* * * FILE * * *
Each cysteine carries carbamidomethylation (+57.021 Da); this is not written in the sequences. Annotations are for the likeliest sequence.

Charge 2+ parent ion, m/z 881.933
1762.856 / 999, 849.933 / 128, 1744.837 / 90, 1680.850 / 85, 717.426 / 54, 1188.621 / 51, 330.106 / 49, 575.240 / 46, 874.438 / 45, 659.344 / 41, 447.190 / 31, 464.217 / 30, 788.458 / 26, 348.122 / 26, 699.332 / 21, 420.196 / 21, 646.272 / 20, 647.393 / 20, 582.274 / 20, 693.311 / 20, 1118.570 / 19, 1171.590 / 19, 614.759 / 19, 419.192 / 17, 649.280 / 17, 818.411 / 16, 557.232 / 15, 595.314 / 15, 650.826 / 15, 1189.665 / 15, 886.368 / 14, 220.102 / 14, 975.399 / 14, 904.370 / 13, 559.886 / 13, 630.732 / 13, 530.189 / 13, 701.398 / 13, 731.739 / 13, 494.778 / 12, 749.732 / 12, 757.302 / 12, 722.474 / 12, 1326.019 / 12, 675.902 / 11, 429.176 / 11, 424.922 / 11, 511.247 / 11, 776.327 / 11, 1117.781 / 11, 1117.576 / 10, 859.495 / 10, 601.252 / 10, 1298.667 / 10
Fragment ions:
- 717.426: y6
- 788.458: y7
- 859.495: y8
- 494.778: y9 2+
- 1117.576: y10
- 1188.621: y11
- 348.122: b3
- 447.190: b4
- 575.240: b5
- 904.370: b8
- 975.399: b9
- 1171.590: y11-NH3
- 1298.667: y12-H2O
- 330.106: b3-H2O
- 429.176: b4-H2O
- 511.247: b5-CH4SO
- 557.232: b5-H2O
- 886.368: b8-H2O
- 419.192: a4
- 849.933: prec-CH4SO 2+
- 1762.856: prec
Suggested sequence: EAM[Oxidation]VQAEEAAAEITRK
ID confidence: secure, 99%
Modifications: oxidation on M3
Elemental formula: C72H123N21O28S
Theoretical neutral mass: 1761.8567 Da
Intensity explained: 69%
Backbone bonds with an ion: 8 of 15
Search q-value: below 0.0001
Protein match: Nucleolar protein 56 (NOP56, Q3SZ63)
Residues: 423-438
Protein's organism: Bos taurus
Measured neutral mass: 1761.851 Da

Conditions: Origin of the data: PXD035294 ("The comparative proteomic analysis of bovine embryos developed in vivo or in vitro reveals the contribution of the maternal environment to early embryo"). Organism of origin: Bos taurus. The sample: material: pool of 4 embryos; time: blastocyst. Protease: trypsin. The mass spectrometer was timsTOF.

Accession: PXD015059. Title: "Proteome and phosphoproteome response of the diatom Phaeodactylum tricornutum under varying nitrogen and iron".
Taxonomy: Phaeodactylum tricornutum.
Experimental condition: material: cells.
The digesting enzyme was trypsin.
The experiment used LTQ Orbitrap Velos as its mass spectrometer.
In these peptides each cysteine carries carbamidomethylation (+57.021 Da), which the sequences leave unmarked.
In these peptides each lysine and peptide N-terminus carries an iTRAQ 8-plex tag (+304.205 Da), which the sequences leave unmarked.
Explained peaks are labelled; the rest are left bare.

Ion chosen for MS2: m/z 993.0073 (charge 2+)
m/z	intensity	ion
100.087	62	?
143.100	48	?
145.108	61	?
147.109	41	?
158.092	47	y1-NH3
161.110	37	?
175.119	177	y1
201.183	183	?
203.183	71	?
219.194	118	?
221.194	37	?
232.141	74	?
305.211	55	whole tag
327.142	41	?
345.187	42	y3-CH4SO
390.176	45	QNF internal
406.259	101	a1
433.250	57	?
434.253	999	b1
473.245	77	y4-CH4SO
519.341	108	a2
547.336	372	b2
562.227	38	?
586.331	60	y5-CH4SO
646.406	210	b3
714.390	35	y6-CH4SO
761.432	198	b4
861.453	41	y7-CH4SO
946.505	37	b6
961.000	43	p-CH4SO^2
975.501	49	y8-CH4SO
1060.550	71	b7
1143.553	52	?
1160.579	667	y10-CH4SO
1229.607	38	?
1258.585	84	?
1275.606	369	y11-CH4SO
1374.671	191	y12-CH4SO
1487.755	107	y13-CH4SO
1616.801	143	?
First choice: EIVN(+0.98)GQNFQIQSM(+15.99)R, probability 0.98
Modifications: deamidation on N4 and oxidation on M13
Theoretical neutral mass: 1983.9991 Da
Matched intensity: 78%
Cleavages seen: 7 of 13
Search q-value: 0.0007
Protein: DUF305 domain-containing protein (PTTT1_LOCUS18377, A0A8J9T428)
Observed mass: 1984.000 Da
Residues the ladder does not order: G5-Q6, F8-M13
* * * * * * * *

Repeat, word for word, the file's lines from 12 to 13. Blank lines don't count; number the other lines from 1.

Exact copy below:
- 447.190: b4
- 575.240: b5